I CAN still remember where I had my first ramen. It was at Japanese noodle chain Ichibanboshi’s Sydney restaurant and it was its Tokyo-style ramen – a light soy- based and filling soup that introduced me to ramen. I’m pretty sure a lot of Sydney-siders had their first bowl here too. I stuck wth that style for a few years until I had my first tonkotsu at Ryo’s in Crows Nest and like many ramen zealots who have had tonkotsu pass their lips – I never looked back.
I decided to go back to my ramen roots to that little corner of Japan in Sydney’s The Galeries shopping precinct (where Muji and Kinokunyia are), to rediscover Tokyo-style ramen as for too long I’ve been absorbed in the cult of tonkotsu that over-dominates ramen around the world.
Ichibanboshi is the grand-daddy of the Sydney ramen scene. It started back in 1998 when ramen hadn’t really got a foothold in Australia (the noodle soup scene was dominated by laksa and wonton soups for some years back then). It’s first “noodle shop” was in Bondi Junction and then it opened a couple of more in Sydney, one on Queensland’s Gold Coast and, for a limited time, in my old Tokyo stomping ground in Roppongi. There’s a very broad menu – the concept back in the 1990s was to introduce Sydney-siders to fast food street Japanese when Japanese convenience food was just sushi and sashimi. Ichibanboshi isn’t a ramen-ya, or really a “Japanese noodle shop” anymore, it has evolved into more of a Japanese restaurant over the past two decades. It also claims that it makes all of its own noodles, the chashu and its ramen soup bases from scratch. There also is a Ichibanboshi branded sake (made it seems if I got the kura correct by Ippin).
One whiff of my bowl of Tokyo ramen brought back some fond memories as well as why I enjoyed this simple style long ago. It was a light soy infused soup with a good chicken flavour in background with minced garlic stirred in which added an extra flavour boost. It was well balanced and not salty. The noodles were thick style and firm and topped with a good slice of marinated charsu with a perfect fat layer surrounding it. To one side was a sprinkling of corn kernels, a nori sheet, menma, and a piece of narutomaki. The half ajitsuke tamago was well seasoned with the yolk still soft. The ramen was good, really good and I was kicking myself as to why it took me so long to come back here (despite being mocked by a fellow ramen zealot who remarked to me that it was: “so ’90s”).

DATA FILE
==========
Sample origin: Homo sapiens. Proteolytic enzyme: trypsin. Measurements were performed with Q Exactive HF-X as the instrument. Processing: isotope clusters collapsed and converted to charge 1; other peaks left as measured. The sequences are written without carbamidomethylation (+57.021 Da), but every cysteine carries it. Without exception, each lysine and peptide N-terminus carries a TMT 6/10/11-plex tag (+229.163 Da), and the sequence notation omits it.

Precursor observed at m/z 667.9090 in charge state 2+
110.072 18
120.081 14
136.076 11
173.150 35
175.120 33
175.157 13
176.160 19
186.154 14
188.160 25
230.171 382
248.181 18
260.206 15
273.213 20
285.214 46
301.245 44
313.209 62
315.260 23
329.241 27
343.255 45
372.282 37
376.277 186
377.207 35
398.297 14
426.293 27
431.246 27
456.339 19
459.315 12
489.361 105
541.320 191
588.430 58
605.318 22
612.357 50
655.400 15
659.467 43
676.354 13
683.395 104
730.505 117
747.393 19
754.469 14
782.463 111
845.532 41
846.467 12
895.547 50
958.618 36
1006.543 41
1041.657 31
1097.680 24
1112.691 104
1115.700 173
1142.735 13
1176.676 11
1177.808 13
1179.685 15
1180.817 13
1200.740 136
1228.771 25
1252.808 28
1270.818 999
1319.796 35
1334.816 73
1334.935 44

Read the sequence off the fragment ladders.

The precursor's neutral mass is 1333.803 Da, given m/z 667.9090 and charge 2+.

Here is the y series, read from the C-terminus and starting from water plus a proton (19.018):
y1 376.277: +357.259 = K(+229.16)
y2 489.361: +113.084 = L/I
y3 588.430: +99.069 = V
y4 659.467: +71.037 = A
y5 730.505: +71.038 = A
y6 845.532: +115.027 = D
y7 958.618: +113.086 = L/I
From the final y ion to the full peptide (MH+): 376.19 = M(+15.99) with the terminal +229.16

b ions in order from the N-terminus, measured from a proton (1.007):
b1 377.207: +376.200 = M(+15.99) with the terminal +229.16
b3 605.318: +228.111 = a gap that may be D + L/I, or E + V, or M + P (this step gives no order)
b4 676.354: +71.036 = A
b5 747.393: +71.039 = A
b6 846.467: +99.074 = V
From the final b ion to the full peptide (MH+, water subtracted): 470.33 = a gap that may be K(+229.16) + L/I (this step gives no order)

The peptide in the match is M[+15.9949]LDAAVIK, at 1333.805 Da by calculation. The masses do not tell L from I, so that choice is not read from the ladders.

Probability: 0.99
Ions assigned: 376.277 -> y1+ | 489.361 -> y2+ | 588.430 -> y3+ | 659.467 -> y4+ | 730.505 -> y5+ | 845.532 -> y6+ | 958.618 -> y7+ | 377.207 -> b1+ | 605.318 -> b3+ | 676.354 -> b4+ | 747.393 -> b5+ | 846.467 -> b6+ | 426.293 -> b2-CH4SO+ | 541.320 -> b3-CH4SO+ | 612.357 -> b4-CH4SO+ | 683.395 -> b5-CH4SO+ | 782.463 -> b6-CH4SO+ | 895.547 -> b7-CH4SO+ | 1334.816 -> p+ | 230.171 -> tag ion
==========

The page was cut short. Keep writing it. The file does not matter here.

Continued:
I came back to Ichibanboshi the following week just to see how its tonkotsu shoyu ($14.90), fared (and even though I arrived just after noon I still had to wait 10 minutes to get a seat). It was a classic tonkotsu and it performed well in comparison with other Sydney ramen-ya specialising in the style. It had a thin layer of collagen skin forming on top when it was brought out. The noodles were firm and thinner than those in the Tokyo-style I had the week before (which should be the case with this southern Japanese variety). The toppings included wood-ear fungus, chopped shallots, half an ajitsuke tamago and a slice of charsu. For the price (and especially when compared to other ramen-ya that specialise in tonkotsu), I would have preferred another slice of charsu. That being said, it was velvety, not thick with good pork overtones and not over whelming.
Ichibanboshi is a stalwart not only in the Sydney ramen scene but in the city’s Japanese dining scene and is responsible for opening Sydney-siders’ tastebuds to a variety of Japanese dishes. Despite its years it is still offering fresh experiences and has certainly not gone out of style over time.